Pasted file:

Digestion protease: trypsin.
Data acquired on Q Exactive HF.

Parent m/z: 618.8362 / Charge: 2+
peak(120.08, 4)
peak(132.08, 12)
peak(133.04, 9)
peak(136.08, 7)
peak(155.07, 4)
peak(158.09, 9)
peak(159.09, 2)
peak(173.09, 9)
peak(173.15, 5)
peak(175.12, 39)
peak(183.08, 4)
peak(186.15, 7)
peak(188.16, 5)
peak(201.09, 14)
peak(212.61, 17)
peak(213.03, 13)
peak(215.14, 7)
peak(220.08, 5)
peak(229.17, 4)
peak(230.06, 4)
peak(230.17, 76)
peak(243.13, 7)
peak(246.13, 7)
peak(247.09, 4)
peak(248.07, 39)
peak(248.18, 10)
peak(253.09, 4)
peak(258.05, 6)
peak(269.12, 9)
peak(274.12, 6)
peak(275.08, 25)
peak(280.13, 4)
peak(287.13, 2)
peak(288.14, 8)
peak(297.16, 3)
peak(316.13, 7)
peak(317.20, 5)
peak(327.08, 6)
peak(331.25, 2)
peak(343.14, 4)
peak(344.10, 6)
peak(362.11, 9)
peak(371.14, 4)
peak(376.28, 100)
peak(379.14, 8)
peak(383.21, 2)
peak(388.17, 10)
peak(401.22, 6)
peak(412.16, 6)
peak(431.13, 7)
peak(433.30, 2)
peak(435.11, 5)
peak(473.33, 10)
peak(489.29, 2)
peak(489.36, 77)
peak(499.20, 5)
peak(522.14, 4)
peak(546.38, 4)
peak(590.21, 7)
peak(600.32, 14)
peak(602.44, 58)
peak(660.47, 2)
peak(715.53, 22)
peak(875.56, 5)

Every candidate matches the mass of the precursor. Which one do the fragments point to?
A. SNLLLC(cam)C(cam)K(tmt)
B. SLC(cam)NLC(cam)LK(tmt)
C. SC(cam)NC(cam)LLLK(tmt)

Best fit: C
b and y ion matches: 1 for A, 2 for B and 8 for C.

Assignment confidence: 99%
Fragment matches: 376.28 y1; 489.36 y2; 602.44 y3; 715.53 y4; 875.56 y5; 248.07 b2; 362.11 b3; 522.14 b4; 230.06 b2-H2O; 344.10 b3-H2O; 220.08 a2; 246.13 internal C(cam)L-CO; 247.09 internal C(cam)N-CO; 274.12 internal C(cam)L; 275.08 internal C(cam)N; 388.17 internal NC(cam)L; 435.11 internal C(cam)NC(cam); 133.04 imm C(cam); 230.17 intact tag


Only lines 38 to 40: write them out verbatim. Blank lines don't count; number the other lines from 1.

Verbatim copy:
peak(297.16, 3)
peak(316.13, 7)
peak(317.20, 5)